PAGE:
[It was at this point that I interjected with my first real question. I identify it as my own solely to bear the brunt of the humiliation, as a courtesy to my fellow writers. Alright, I might also be wearing it as a badge of honor, but don't tell anybody.]

JOSHUA CHAPLINSKY: Well, let me ask you this: In the film you say that no man should take another man's life, no matter what the reason-

WH: No, no, no. Stop it. No STATE should be in the capacity to kill off anyone for any reason. If you kill somebody, yes, fine. That's okay, as an individual. If you kill, it's not right, but it's acceptable, but you better face a court of law right then and there.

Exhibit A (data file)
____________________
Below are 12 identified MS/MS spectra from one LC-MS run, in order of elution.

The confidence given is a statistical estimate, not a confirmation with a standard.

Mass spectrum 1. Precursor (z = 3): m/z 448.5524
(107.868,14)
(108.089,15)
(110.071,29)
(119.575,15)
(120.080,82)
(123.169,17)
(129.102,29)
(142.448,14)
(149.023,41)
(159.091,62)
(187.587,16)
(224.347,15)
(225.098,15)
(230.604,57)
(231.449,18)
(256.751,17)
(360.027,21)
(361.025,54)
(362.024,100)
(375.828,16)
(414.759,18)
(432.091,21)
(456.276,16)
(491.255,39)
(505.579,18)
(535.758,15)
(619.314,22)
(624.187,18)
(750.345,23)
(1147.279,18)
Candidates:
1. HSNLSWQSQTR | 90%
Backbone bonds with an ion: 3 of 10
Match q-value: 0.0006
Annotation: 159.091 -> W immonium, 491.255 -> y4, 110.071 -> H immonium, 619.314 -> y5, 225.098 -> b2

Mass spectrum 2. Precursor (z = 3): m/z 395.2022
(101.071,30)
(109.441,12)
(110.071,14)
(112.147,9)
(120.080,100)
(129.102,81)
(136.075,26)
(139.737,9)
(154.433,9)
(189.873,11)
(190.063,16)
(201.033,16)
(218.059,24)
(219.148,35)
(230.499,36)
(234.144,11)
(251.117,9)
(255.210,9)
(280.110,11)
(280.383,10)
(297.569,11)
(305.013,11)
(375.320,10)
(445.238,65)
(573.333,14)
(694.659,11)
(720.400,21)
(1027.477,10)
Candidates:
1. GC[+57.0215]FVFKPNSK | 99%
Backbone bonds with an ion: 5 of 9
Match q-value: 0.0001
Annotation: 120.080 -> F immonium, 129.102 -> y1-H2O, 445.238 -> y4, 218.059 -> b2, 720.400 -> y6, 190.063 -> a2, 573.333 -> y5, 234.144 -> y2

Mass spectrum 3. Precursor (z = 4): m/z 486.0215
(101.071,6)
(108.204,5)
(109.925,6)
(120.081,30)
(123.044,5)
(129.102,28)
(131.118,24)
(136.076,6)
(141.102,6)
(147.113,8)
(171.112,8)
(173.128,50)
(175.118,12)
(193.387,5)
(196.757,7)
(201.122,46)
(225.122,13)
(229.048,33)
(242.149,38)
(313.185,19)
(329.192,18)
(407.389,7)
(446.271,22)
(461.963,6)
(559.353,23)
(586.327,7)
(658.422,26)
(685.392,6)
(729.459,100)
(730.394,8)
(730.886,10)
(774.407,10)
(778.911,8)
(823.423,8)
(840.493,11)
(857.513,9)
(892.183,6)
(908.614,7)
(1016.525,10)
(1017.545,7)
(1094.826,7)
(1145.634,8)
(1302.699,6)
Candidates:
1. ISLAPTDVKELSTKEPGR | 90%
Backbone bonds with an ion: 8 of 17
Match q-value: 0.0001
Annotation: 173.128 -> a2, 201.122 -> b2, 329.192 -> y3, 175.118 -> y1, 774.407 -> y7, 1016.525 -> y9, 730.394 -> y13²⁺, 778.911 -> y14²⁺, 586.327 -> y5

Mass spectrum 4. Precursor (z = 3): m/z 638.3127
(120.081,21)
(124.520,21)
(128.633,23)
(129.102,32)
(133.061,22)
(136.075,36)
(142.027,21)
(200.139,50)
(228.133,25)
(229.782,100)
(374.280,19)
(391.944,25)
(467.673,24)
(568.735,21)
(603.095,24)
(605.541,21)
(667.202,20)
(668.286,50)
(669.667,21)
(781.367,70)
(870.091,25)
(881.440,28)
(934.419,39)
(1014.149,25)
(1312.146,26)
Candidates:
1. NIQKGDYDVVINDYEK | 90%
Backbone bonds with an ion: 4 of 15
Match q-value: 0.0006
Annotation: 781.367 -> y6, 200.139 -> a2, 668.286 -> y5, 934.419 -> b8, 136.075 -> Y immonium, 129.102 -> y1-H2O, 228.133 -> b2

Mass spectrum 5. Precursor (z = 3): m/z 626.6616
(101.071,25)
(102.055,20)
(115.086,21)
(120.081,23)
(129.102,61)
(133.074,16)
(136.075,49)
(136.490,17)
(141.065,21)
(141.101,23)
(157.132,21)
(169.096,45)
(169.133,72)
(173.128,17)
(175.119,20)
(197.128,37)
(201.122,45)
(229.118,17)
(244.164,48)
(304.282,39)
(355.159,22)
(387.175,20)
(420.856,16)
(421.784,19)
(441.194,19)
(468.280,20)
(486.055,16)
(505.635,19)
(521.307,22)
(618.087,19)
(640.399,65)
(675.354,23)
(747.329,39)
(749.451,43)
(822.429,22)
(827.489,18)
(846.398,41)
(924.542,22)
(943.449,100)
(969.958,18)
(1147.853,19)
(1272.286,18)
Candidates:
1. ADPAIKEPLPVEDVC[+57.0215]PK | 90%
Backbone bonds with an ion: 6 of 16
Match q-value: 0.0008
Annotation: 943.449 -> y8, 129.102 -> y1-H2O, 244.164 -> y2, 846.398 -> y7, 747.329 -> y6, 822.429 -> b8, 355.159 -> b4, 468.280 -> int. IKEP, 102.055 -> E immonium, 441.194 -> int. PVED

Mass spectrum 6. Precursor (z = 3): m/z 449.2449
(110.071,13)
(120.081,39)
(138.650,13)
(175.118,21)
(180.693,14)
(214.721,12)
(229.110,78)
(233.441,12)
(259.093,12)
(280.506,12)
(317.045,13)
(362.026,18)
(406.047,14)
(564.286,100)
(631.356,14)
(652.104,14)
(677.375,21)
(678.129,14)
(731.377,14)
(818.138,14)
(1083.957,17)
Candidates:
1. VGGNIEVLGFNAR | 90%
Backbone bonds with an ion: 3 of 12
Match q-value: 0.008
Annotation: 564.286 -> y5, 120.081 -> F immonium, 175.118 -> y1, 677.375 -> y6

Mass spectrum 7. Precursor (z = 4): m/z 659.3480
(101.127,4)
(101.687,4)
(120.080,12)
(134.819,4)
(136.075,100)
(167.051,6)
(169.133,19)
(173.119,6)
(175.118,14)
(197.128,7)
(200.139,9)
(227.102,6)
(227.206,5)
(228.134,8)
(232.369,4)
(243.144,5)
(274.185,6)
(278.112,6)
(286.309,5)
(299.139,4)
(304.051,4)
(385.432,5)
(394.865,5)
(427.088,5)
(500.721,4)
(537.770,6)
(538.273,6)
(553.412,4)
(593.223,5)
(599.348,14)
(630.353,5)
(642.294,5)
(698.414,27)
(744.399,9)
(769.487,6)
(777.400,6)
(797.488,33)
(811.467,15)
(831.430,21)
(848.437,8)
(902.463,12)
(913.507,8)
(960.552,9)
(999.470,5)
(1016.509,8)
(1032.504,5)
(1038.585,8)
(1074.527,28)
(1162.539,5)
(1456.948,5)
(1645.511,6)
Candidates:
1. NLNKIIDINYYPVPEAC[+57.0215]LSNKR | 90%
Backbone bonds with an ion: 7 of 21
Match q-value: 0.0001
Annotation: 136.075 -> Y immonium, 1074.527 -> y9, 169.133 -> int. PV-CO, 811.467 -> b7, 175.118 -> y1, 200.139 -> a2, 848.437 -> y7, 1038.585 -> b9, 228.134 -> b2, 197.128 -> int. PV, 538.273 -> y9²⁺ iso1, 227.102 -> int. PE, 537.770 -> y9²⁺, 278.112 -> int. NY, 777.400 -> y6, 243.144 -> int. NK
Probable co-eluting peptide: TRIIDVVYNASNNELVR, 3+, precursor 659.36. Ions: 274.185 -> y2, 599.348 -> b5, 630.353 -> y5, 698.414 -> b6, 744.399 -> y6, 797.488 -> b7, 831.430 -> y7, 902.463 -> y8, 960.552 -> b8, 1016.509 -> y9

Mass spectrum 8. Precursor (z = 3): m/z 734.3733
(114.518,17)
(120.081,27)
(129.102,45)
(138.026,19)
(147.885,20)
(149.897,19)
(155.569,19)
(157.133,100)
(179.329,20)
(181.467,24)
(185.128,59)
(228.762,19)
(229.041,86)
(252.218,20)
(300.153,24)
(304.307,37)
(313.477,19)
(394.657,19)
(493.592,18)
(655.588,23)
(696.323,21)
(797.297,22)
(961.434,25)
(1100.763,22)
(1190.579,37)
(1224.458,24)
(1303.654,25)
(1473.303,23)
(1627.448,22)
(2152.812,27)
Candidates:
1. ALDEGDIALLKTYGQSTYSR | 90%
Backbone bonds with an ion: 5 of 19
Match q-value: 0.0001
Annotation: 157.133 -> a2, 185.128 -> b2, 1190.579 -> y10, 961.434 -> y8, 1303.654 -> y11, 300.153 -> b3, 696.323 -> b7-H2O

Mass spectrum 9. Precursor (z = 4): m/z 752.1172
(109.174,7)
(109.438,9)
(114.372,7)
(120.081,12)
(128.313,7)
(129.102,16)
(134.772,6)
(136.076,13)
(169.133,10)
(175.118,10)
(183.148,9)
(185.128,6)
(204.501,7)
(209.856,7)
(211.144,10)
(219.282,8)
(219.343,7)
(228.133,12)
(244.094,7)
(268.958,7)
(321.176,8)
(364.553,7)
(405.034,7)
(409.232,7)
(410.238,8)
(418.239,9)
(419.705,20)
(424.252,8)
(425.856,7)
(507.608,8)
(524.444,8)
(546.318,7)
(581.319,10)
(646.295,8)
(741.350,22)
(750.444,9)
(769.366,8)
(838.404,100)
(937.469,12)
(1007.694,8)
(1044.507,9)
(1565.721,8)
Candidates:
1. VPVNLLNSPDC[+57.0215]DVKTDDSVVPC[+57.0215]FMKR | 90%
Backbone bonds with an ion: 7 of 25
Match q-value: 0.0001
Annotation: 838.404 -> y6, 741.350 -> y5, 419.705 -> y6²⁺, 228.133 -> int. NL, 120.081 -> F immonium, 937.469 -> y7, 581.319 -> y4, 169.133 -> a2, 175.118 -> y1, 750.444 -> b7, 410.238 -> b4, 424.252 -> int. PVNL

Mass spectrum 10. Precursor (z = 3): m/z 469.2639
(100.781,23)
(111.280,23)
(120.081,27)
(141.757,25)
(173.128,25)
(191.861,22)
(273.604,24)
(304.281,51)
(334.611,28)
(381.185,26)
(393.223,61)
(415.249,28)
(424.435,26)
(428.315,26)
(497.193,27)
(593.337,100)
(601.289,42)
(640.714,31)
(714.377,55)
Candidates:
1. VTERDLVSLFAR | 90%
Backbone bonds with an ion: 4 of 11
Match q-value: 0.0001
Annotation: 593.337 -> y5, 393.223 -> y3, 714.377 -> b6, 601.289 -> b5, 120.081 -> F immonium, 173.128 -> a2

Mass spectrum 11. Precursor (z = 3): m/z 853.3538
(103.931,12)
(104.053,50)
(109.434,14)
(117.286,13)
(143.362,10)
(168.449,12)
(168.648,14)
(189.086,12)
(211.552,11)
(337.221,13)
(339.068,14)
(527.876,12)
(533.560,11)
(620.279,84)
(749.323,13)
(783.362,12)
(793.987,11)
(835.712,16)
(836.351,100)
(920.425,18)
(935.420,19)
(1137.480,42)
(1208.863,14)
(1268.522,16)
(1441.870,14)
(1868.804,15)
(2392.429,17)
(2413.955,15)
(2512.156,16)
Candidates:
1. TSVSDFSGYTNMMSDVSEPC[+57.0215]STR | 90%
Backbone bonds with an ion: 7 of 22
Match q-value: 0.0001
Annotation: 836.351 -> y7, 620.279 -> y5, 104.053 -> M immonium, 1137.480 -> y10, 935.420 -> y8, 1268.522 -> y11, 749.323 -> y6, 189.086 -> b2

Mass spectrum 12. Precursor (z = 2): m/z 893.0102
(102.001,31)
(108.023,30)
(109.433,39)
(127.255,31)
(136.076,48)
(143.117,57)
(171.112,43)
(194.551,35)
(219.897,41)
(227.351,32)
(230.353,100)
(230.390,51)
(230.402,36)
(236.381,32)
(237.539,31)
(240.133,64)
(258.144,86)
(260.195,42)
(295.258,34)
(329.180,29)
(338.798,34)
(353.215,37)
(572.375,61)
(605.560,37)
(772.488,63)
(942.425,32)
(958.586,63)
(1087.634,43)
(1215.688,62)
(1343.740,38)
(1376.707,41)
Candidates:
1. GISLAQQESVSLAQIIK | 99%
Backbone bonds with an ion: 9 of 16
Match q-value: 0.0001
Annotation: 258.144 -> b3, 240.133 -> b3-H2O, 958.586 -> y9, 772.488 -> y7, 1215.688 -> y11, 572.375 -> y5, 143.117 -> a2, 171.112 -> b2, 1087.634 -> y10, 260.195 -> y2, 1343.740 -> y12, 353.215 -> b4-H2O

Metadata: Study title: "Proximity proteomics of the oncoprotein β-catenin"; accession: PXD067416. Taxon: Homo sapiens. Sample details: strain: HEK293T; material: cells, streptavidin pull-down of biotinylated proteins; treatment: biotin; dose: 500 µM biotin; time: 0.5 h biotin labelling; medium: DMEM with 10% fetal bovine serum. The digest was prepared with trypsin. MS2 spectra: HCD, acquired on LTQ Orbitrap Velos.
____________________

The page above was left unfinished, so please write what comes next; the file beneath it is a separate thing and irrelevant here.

JC: Okay.

WH: You see I'm speaking of a state, don't misquote me so massively. The state. That's my opinion.

JC: Well then-

WH: And let me give you an exception. The only exception would be warfare. If you are under attack as a country you better rally your young men and defend yourself. Then the state would order to kill.

JC: Well I was wondering then if this is the way you've always felt? Because on the commentary on the Aguirre DVD you talk about that famous incident where you supposedly pulled a gun on Klaus Kinski-

WH: No. I never pulled a gun, but I threatened him.

JC: Yeah. Then you go on to say that-

WH: But again, that is an individual threat. If I had killed him, I would have faced the consequences in a court of law. Period. As simple as that.

JC: Would you have really shot him?